What? A series of four sessions designed to increase your knowledge about how narrative works more generally and of narrative medicine in particular. Wednesdays early evenings (5:30-7:00pm) at DHMC Williamson Building Room 471 on October 19, 26 and November 2, 9.
Who? Anyone interested in the intersection of narrative and medicine. Students, interns, physicians, nurses, social workers, patients, staff, community members are all welcome.
Facilitated by Whom? Dr. Kathy Kirkland (Geisel School of Medicine and Palliative Care, DHMC) and Professor Irene Kacandes (Dartmouth College, German Studies, Comparative Literature, Women’s, Gender and Sexuality Studies, and Jewish Studies).
Are there prerequisites? No. Only curiosity and basic literacy. You don’t need to know anything about narrative theory or narrative medicine in advance (but it’s also okay if you do!). Sessions will be structured as BRIEF presentations of narrative concepts--definitions of narrative/story; chronology and narrative tenses; fictionality and fact; narrative personhood; co-construction of stories--by the facilitators; questions and discussion on those brief presentations; reading and discussion of a literary text together, and then some spontaneous writing that you can choose to share or keep private.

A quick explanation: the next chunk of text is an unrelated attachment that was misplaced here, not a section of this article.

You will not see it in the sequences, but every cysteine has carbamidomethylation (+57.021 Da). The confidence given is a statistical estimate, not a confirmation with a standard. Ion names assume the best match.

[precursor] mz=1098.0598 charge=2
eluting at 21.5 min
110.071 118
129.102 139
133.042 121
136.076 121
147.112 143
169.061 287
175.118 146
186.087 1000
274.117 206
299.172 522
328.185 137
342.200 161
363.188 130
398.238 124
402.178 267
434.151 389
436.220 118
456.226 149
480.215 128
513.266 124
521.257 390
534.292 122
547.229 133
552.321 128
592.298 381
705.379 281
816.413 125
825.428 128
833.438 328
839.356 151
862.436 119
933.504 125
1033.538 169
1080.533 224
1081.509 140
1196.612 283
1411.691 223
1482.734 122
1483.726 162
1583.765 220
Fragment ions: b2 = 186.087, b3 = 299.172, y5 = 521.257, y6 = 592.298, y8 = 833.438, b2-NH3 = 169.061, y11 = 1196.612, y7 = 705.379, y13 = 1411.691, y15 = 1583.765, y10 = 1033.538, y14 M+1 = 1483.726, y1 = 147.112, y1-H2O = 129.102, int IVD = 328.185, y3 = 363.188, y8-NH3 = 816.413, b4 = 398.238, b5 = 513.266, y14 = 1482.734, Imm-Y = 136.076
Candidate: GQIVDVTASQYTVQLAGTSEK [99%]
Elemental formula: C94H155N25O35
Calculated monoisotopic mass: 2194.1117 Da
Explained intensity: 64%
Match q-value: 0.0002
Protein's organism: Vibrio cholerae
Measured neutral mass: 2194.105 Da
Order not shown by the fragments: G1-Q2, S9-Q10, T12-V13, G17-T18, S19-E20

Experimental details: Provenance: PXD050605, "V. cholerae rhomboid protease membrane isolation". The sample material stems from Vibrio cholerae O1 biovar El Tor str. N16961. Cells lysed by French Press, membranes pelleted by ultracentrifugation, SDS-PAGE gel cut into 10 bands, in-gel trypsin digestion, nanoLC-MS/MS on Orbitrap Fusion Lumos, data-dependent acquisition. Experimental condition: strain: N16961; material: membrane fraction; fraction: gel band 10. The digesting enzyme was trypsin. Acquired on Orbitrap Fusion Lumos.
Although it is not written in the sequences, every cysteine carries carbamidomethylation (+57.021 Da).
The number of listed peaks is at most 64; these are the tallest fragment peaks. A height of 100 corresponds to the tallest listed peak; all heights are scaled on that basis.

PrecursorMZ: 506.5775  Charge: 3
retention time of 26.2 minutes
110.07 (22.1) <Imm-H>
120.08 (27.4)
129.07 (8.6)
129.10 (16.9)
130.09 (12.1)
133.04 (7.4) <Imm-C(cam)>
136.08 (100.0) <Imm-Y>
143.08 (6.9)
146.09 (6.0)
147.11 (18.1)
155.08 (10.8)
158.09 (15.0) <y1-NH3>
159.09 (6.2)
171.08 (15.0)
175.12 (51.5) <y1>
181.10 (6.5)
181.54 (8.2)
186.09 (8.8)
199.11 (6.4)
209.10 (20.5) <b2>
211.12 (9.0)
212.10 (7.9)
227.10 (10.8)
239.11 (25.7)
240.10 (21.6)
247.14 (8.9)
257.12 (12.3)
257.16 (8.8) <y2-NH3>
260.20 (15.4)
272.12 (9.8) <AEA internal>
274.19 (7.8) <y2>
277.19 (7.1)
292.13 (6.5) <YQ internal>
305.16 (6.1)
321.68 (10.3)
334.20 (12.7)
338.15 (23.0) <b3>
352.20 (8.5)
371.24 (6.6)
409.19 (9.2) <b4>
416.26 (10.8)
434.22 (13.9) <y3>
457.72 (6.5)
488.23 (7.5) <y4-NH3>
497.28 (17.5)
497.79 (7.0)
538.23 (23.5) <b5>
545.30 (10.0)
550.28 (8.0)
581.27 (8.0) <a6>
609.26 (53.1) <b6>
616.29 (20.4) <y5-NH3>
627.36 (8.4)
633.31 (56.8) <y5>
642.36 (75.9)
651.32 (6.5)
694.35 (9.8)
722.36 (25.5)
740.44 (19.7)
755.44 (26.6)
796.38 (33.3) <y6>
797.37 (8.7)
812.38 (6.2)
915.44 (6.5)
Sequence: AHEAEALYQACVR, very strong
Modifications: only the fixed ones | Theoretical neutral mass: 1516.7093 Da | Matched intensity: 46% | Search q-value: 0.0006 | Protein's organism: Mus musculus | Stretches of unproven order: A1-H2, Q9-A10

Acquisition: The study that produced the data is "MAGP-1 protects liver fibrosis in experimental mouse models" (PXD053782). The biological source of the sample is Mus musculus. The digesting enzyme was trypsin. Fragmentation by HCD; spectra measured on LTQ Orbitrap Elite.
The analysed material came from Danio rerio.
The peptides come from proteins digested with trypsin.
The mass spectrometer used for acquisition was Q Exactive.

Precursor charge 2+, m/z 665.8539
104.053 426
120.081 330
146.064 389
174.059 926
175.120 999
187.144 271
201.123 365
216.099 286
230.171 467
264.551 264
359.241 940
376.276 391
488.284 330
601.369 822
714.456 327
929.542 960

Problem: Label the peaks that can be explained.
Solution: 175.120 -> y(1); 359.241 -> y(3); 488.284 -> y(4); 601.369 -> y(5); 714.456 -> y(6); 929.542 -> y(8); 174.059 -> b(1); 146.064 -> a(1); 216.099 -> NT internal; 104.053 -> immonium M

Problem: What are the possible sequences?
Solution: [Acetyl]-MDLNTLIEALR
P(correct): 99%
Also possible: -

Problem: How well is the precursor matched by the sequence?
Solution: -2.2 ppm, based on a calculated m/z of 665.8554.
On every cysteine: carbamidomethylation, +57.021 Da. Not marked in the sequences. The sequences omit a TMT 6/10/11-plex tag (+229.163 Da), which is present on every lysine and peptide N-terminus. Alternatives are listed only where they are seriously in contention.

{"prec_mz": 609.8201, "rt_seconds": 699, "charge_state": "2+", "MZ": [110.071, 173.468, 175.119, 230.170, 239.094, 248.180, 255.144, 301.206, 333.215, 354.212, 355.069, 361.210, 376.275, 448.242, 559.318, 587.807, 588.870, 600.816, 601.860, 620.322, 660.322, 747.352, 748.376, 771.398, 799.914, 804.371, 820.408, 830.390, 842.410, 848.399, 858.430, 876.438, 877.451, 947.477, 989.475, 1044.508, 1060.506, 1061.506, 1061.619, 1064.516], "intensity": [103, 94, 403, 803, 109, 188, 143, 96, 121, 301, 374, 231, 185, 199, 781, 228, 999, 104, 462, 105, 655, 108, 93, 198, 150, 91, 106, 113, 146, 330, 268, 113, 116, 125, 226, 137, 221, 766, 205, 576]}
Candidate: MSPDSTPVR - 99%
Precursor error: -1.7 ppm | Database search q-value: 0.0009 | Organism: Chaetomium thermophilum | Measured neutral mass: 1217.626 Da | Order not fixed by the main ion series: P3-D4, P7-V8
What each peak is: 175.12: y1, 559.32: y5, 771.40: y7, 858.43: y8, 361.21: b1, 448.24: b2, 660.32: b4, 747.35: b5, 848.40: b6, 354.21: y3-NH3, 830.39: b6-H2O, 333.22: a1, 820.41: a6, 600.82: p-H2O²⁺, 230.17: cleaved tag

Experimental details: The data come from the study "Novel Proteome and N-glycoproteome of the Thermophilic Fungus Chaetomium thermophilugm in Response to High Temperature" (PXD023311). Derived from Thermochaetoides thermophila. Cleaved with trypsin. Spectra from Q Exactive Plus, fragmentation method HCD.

How did this come about? Kirkland and Kacandes won a portion of a Mellon grant for Medical Humanities at the Leslie Center. This will fund series snacks and a nice notebook for all participants to write in. So, NO COST.
What do I do? Please indicate interest by writing asap to firstname.lastname@example.org or email@example.com and put “narrative / medicine sessions” in the subject line. (In fact, all the sessions are open, but we want to get an estimate of interest so that we can book the approximately correct size space and order the right amount of wine and snacks.)